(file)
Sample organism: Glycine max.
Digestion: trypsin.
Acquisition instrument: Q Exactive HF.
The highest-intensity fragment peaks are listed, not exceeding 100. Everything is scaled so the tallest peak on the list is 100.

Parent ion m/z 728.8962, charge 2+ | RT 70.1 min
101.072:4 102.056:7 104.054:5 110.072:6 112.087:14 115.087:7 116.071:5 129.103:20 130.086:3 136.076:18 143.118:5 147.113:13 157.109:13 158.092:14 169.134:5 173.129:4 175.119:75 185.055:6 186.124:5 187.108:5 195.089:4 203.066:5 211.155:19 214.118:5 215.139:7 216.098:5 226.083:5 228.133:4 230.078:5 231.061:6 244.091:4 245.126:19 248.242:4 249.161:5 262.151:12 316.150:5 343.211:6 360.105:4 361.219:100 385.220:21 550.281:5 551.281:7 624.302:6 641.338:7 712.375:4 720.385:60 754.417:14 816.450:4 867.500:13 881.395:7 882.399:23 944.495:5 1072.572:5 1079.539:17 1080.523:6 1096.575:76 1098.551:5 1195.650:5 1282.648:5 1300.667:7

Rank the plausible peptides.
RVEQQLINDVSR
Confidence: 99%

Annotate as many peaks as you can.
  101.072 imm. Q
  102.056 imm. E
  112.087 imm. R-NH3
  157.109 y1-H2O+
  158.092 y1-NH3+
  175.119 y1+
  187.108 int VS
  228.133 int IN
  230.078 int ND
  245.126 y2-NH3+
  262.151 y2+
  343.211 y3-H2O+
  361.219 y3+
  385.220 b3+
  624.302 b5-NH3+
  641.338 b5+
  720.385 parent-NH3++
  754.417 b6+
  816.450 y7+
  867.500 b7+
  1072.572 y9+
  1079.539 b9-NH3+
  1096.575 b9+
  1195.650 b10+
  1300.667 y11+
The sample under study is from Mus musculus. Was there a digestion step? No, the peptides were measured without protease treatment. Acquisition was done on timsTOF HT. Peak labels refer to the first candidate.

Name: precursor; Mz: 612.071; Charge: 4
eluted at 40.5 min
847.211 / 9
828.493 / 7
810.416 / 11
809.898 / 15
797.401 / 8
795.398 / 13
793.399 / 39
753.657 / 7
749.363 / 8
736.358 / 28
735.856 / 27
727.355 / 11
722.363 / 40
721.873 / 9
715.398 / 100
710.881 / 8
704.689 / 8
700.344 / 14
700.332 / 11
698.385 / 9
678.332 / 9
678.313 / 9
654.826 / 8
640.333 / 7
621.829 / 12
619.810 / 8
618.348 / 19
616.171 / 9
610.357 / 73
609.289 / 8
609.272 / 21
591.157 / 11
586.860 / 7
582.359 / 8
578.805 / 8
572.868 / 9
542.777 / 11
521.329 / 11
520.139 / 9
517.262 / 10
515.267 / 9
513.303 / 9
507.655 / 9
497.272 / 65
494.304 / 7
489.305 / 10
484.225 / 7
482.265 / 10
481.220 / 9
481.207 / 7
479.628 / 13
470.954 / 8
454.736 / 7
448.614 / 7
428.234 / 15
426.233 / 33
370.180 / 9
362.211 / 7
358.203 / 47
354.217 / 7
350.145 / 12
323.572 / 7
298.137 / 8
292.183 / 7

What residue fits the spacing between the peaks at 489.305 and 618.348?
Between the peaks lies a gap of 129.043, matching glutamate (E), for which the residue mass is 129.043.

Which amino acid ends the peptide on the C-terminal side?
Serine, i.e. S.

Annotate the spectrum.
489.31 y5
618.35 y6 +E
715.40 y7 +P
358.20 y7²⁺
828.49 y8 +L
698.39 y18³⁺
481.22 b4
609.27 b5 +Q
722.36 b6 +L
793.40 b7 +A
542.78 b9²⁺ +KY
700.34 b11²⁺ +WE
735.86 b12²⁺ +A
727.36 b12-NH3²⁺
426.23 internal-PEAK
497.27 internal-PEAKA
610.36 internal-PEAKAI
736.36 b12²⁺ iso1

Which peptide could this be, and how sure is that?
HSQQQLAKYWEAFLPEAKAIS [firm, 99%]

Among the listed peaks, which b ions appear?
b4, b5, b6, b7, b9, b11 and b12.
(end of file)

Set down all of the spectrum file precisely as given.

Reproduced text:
Sample organism: Glycine max.
Digestion: trypsin.
Acquisition instrument: Q Exactive HF.
The highest-intensity fragment peaks are listed, not exceeding 100. Everything is scaled so the tallest peak on the list is 100.

Parent ion m/z 728.8962, charge 2+ | RT 70.1 min
101.072:4 102.056:7 104.054:5 110.072:6 112.087:14 115.087:7 116.071:5 129.103:20 130.086:3 136.076:18 143.118:5 147.113:13 157.109:13 158.092:14 169.134:5 173.129:4 175.119:75 185.055:6 186.124:5 187.108:5 195.089:4 203.066:5 211.155:19 214.118:5 215.139:7 216.098:5 226.083:5 228.133:4 230.078:5 231.061:6 244.091:4 245.126:19 248.242:4 249.161:5 262.151:12 316.150:5 343.211:6 360.105:4 361.219:100 385.220:21 550.281:5 551.281:7 624.302:6 641.338:7 712.375:4 720.385:60 754.417:14 816.450:4 867.500:13 881.395:7 882.399:23 944.495:5 1072.572:5 1079.539:17 1080.523:6 1096.575:76 1098.551:5 1195.650:5 1282.648:5 1300.667:7

Rank the plausible peptides.
RVEQQLINDVSR
Confidence: 99%

Annotate as many peaks as you can.
  101.072 imm. Q
  102.056 imm. E
  112.087 imm. R-NH3
  157.109 y1-H2O+
  158.092 y1-NH3+
  175.119 y1+
  187.108 int VS
  228.133 int IN
  230.078 int ND
  245.126 y2-NH3+
  262.151 y2+
  343.211 y3-H2O+
  361.219 y3+
  385.220 b3+
  624.302 b5-NH3+
  641.338 b5+
  720.385 parent-NH3++
  754.417 b6+
  816.450 y7+
  867.500 b7+
  1072.572 y9+
  1079.539 b9-NH3+
  1096.575 b9+
  1195.650 b10+
  1300.667 y11+
The sample under study is from Mus musculus. Was there a digestion step? No, the peptides were measured without protease treatment. Acquisition was done on timsTOF HT. Peak labels refer to the first candidate.

Name: precursor; Mz: 612.071; Charge: 4
eluted at 40.5 min
847.211 / 9
828.493 / 7
810.416 / 11
809.898 / 15
797.401 / 8
795.398 / 13
793.399 / 39
753.657 / 7
749.363 / 8
736.358 / 28
735.856 / 27
727.355 / 11
722.363 / 40
721.873 / 9
715.398 / 100
710.881 / 8
704.689 / 8
700.344 / 14
700.332 / 11
698.385 / 9
678.332 / 9
678.313 / 9
654.826 / 8
640.333 / 7
621.829 / 12
619.810 / 8
618.348 / 19
616.171 / 9
610.357 / 73
609.289 / 8
609.272 / 21
591.157 / 11
586.860 / 7
582.359 / 8
578.805 / 8
572.868 / 9
542.777 / 11
521.329 / 11
520.139 / 9
517.262 / 10
515.267 / 9
513.303 / 9
507.655 / 9
497.272 / 65
494.304 / 7
489.305 / 10
484.225 / 7
482.265 / 10
481.220 / 9
481.207 / 7
479.628 / 13
470.954 / 8
454.736 / 7
448.614 / 7
428.234 / 15
426.233 / 33
370.180 / 9
362.211 / 7
358.203 / 47
354.217 / 7
350.145 / 12
323.572 / 7
298.137 / 8
292.183 / 7

What residue fits the spacing between the peaks at 489.305 and 618.348?
Between the peaks lies a gap of 129.043, matching glutamate (E), for which the residue mass is 129.043.

Which amino acid ends the peptide on the C-terminal side?
Serine, i.e. S.

Annotate the spectrum.
489.31 y5
618.35 y6 +E
715.40 y7 +P
358.20 y7²⁺
828.49 y8 +L
698.39 y18³⁺
481.22 b4
609.27 b5 +Q
722.36 b6 +L
793.40 b7 +A
542.78 b9²⁺ +KY
700.34 b11²⁺ +WE
735.86 b12²⁺ +A
727.36 b12-NH3²⁺
426.23 internal-PEAK
497.27 internal-PEAKA
610.36 internal-PEAKAI
736.36 b12²⁺ iso1

Which peptide could this be, and how sure is that?
HSQQQLAKYWEAFLPEAKAIS [firm, 99%]

Among the listed peaks, which b ions appear?
b4, b5, b6, b7, b9, b11 and b12.